Some reporters says they appreciate a few handwritten words of thanks along with the news release. Others say they are much more likely to open envelopes that have been addressed by hand. This may be particularly appropriate if you are trying to cultivate a personal relationship with the reporter.

When to Issue a Press Release.

Watch for those opportunities when a news release will be appropriate and likely to get into print.

1. Official announcements. Such things as appointments, new services, and organizational accomplishments are regarded as newsworthy.

2. Celebrities and public figures who are doing things with you, your organization or cause.

3. Events such as open houses, tours, award ceremonies, accomplishments, anniversaries, rallies, and debates.

4. Statements that involve you in controversy such as stating your organization's stance on a public issue. Offer a prediction or pass a resolution.

5. Public appearances and big media coverage can interest a reporter. If your work is being featured on "The ABC News," let the newspaper's television editor know about it.

6. Remember to watch for things you can tie-in with. Can you associate yourself with upcoming holidays, public-service projects, and news happenings that are getting lots of attention?

7. Watch for regular newspaper columns that deal with your area of interest. They are especially likely to use your news release, sometimes in its entirety, if your message directly relates to the column's topic. If the paper includes a weekly profile of what's happening on radio, be sure to send them a release anytime you have a scheduled radio interview or when you have recently appeared on the radio with something interesting.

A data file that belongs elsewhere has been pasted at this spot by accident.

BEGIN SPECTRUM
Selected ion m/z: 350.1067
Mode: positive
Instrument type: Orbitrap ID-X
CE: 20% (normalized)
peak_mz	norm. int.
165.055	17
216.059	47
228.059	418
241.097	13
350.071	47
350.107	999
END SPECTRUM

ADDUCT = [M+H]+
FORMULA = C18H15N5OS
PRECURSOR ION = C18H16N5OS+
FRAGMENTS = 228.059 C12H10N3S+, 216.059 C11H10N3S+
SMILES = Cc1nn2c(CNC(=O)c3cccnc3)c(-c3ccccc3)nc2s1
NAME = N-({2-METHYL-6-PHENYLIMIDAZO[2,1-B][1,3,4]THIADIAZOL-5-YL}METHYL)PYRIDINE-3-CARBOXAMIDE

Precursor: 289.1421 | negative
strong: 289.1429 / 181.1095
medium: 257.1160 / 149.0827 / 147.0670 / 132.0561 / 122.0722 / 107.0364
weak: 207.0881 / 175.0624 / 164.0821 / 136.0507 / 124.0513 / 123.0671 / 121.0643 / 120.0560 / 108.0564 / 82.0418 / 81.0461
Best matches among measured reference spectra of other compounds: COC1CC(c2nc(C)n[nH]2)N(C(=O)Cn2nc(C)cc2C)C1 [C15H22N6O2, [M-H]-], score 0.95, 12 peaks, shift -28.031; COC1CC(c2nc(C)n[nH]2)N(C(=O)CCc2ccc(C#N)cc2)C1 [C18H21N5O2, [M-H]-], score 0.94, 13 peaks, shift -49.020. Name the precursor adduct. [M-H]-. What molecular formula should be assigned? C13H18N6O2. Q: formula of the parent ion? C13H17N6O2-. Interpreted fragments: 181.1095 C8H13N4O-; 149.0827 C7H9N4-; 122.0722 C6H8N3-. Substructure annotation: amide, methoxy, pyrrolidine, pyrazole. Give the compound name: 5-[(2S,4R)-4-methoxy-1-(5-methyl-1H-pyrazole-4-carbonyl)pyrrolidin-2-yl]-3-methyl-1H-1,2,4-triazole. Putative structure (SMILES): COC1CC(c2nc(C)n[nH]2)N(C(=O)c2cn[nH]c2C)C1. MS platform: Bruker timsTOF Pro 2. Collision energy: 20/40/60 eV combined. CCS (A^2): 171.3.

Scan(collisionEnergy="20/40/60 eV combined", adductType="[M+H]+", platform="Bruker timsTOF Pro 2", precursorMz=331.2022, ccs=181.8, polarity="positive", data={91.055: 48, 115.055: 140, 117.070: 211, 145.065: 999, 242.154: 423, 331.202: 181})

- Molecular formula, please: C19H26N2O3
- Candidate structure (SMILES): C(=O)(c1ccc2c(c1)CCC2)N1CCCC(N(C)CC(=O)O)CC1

Remember Smaller Newspapers, Newsletters, and E-Zines!

Often times when the big daily paper in your town isn't interested in your story (for example it has too much to do with your business interests with not enough interest for a general audience) consider a more specialized publication.

Trade or industry papers can be excellent for this. The fact that you added a new printer to your printing business is probably of no interest to the big daily paper. However, it might be a good story, accompanied with a photo, for a magazine, newspaper, or newsletter that specializes in the printing industry.

If your business coincides with a minority group or opinion, look for publications which target that smaller group. There's nothing wrong with reaching a smaller audience, especially if that audience is made up of a high percentage of your target prospects. One of the biggest problems with big mass media (like newspapers and TV) are that they send your message out to just about everybody. It's rare that a business actually needs everybody. Chances are you only sell to specific groups with certain types of interests and needs.

Tips From a Newspaper Editor

I recently spoke with a newspaper editor about what kinds of stories they would cover. Much of what she said is a repeat of the things you have read above. But she had several other interesting points that you would do well to keep in mind.

Don't call the morning paper's office at 3p.m. It's deadline "crunch time" and no one has time to take on a new story. Reporters and Editors and tired and stressed. Try calling earlier in the day when things are more relaxed.

Be concise and be prepared to tell the reporter why this story is important to their readers. Don't ramble on with too many details. Get to the meat of what interests the newspaper.

If you want the paper to publicize an event, get it in writing and make sure the paper has it one week in advance. Your story has to be timely. If it happened last year, or even last month, it may no longer be of interest to the newspaper. News must be new.

Where Do You Find the Addresses for the Media?

It used to be that you had to shuck out a few hundred bucks to buy a media guide on CD-ROM. Now that just about every media entity in the world is on-line, the process of getting accurate addresses is much easier and cheaper.

Gebbie, a well-known guide, has jumped ahead of the pack and put their addresses and links on a well organized web site ( I recently sent a press release via e-mail to over 1000 of the radio stations Gebbie has listed and got very good results.